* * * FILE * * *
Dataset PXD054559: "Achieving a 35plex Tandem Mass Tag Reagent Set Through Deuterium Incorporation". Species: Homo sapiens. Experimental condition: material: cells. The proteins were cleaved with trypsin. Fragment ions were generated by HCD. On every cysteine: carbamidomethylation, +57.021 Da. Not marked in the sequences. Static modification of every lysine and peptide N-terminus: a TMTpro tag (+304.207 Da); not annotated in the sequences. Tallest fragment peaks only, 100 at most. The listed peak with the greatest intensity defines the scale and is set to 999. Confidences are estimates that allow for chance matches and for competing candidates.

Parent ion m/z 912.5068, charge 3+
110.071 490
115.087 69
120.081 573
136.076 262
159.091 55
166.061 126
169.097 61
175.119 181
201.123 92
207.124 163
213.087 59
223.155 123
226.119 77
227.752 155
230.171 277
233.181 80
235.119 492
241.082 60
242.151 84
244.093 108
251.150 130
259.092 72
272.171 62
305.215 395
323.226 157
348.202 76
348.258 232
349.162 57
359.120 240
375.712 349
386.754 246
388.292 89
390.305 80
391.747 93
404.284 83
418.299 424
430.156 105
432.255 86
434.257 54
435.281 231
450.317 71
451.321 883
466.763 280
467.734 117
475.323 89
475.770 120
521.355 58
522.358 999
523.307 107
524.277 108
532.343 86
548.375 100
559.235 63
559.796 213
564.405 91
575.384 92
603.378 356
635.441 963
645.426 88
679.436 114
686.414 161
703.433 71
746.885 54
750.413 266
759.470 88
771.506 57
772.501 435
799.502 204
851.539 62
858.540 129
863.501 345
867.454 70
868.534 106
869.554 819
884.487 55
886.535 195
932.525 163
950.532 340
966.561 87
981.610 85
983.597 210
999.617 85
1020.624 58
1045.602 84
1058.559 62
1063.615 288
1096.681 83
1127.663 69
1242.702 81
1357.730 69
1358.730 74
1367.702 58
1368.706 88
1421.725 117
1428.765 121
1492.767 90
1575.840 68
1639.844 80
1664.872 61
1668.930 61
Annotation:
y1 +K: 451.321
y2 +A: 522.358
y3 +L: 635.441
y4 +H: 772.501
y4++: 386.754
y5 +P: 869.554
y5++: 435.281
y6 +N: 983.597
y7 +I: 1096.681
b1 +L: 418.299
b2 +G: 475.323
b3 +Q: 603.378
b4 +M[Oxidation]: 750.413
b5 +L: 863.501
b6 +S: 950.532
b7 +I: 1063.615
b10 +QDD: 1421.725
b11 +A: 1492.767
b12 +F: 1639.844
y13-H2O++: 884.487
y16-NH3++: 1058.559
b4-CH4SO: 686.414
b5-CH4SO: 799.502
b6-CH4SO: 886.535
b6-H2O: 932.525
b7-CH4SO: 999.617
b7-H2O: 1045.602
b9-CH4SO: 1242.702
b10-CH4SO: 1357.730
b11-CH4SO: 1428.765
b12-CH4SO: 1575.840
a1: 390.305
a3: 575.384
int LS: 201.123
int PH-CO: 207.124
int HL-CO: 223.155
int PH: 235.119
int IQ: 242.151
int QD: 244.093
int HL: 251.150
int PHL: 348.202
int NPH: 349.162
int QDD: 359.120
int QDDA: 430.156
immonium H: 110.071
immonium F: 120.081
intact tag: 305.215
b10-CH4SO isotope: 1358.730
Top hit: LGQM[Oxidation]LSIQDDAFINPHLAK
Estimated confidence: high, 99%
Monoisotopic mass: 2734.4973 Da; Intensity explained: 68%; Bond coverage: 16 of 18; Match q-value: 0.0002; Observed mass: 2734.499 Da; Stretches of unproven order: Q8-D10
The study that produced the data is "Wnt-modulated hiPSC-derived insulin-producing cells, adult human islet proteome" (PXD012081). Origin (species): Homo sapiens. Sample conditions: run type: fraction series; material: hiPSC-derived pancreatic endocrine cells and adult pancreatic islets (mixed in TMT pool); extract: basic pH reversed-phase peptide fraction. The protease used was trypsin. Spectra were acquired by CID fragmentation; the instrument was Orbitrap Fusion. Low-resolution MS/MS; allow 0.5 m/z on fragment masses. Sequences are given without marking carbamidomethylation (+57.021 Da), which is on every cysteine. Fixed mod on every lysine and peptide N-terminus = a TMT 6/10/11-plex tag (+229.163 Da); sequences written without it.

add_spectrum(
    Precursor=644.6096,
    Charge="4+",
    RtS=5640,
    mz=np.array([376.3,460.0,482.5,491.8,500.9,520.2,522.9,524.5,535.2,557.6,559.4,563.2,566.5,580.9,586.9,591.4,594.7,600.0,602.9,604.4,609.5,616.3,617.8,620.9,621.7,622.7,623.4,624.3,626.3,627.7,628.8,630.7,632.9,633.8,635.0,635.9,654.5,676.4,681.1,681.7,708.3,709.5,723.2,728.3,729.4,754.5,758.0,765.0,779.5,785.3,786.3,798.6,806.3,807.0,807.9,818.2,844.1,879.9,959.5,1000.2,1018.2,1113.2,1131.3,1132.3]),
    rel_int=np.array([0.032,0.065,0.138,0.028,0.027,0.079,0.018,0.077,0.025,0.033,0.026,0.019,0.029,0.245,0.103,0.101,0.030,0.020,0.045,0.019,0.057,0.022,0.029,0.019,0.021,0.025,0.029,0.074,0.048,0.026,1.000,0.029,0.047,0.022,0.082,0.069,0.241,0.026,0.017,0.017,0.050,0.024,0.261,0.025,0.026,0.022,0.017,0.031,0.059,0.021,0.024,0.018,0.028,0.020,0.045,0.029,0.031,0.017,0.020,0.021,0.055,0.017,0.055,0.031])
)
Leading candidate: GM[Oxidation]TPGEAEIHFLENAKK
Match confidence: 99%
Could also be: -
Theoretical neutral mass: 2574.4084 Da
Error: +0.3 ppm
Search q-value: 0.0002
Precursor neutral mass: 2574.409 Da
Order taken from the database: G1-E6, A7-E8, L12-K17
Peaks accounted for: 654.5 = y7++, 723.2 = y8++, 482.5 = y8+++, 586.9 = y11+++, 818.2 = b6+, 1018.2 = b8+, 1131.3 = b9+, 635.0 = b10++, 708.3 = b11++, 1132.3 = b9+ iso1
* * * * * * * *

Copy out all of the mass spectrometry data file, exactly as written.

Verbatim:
Dataset PXD054559: "Achieving a 35plex Tandem Mass Tag Reagent Set Through Deuterium Incorporation". Species: Homo sapiens. Experimental condition: material: cells. The proteins were cleaved with trypsin. Fragment ions were generated by HCD. On every cysteine: carbamidomethylation, +57.021 Da. Not marked in the sequences. Static modification of every lysine and peptide N-terminus: a TMTpro tag (+304.207 Da); not annotated in the sequences. Tallest fragment peaks only, 100 at most. The listed peak with the greatest intensity defines the scale and is set to 999. Confidences are estimates that allow for chance matches and for competing candidates.

Parent ion m/z 912.5068, charge 3+
110.071 490
115.087 69
120.081 573
136.076 262
159.091 55
166.061 126
169.097 61
175.119 181
201.123 92
207.124 163
213.087 59
223.155 123
226.119 77
227.752 155
230.171 277
233.181 80
235.119 492
241.082 60
242.151 84
244.093 108
251.150 130
259.092 72
272.171 62
305.215 395
323.226 157
348.202 76
348.258 232
349.162 57
359.120 240
375.712 349
386.754 246
388.292 89
390.305 80
391.747 93
404.284 83
418.299 424
430.156 105
432.255 86
434.257 54
435.281 231
450.317 71
451.321 883
466.763 280
467.734 117
475.323 89
475.770 120
521.355 58
522.358 999
523.307 107
524.277 108
532.343 86
548.375 100
559.235 63
559.796 213
564.405 91
575.384 92
603.378 356
635.441 963
645.426 88
679.436 114
686.414 161
703.433 71
746.885 54
750.413 266
759.470 88
771.506 57
772.501 435
799.502 204
851.539 62
858.540 129
863.501 345
867.454 70
868.534 106
869.554 819
884.487 55
886.535 195
932.525 163
950.532 340
966.561 87
981.610 85
983.597 210
999.617 85
1020.624 58
1045.602 84
1058.559 62
1063.615 288
1096.681 83
1127.663 69
1242.702 81
1357.730 69
1358.730 74
1367.702 58
1368.706 88
1421.725 117
1428.765 121
1492.767 90
1575.840 68
1639.844 80
1664.872 61
1668.930 61
Annotation:
y1 +K: 451.321
y2 +A: 522.358
y3 +L: 635.441
y4 +H: 772.501
y4++: 386.754
y5 +P: 869.554
y5++: 435.281
y6 +N: 983.597
y7 +I: 1096.681
b1 +L: 418.299
b2 +G: 475.323
b3 +Q: 603.378
b4 +M[Oxidation]: 750.413
b5 +L: 863.501
b6 +S: 950.532
b7 +I: 1063.615
b10 +QDD: 1421.725
b11 +A: 1492.767
b12 +F: 1639.844
y13-H2O++: 884.487
y16-NH3++: 1058.559
b4-CH4SO: 686.414
b5-CH4SO: 799.502
b6-CH4SO: 886.535
b6-H2O: 932.525
b7-CH4SO: 999.617
b7-H2O: 1045.602
b9-CH4SO: 1242.702
b10-CH4SO: 1357.730
b11-CH4SO: 1428.765
b12-CH4SO: 1575.840
a1: 390.305
a3: 575.384
int LS: 201.123
int PH-CO: 207.124
int HL-CO: 223.155
int PH: 235.119
int IQ: 242.151
int QD: 244.093
int HL: 251.150
int PHL: 348.202
int NPH: 349.162
int QDD: 359.120
int QDDA: 430.156
immonium H: 110.071
immonium F: 120.081
intact tag: 305.215
b10-CH4SO isotope: 1358.730
Top hit: LGQM[Oxidation]LSIQDDAFINPHLAK
Estimated confidence: high, 99%
Monoisotopic mass: 2734.4973 Da; Intensity explained: 68%; Bond coverage: 16 of 18; Match q-value: 0.0002; Observed mass: 2734.499 Da; Stretches of unproven order: Q8-D10
The study that produced the data is "Wnt-modulated hiPSC-derived insulin-producing cells, adult human islet proteome" (PXD012081). Origin (species): Homo sapiens. Sample conditions: run type: fraction series; material: hiPSC-derived pancreatic endocrine cells and adult pancreatic islets (mixed in TMT pool); extract: basic pH reversed-phase peptide fraction. The protease used was trypsin. Spectra were acquired by CID fragmentation; the instrument was Orbitrap Fusion. Low-resolution MS/MS; allow 0.5 m/z on fragment masses. Sequences are given without marking carbamidomethylation (+57.021 Da), which is on every cysteine. Fixed mod on every lysine and peptide N-terminus = a TMT 6/10/11-plex tag (+229.163 Da); sequences written without it.

add_spectrum(
    Precursor=644.6096,
    Charge="4+",
    RtS=5640,
    mz=np.array([376.3,460.0,482.5,491.8,500.9,520.2,522.9,524.5,535.2,557.6,559.4,563.2,566.5,580.9,586.9,591.4,594.7,600.0,602.9,604.4,609.5,616.3,617.8,620.9,621.7,622.7,623.4,624.3,626.3,627.7,628.8,630.7,632.9,633.8,635.0,635.9,654.5,676.4,681.1,681.7,708.3,709.5,723.2,728.3,729.4,754.5,758.0,765.0,779.5,785.3,786.3,798.6,806.3,807.0,807.9,818.2,844.1,879.9,959.5,1000.2,1018.2,1113.2,1131.3,1132.3]),
    rel_int=np.array([0.032,0.065,0.138,0.028,0.027,0.079,0.018,0.077,0.025,0.033,0.026,0.019,0.029,0.245,0.103,0.101,0.030,0.020,0.045,0.019,0.057,0.022,0.029,0.019,0.021,0.025,0.029,0.074,0.048,0.026,1.000,0.029,0.047,0.022,0.082,0.069,0.241,0.026,0.017,0.017,0.050,0.024,0.261,0.025,0.026,0.022,0.017,0.031,0.059,0.021,0.024,0.018,0.028,0.020,0.045,0.029,0.031,0.017,0.020,0.021,0.055,0.017,0.055,0.031])
)
Leading candidate: GM[Oxidation]TPGEAEIHFLENAKK
Match confidence: 99%
Could also be: -
Theoretical neutral mass: 2574.4084 Da
Error: +0.3 ppm
Search q-value: 0.0002
Precursor neutral mass: 2574.409 Da
Order taken from the database: G1-E6, A7-E8, L12-K17
Peaks accounted for: 654.5 = y7++, 723.2 = y8++, 482.5 = y8+++, 586.9 = y11+++, 818.2 = b6+, 1018.2 = b8+, 1131.3 = b9+, 635.0 = b10++, 708.3 = b11++, 1132.3 = b9+ iso1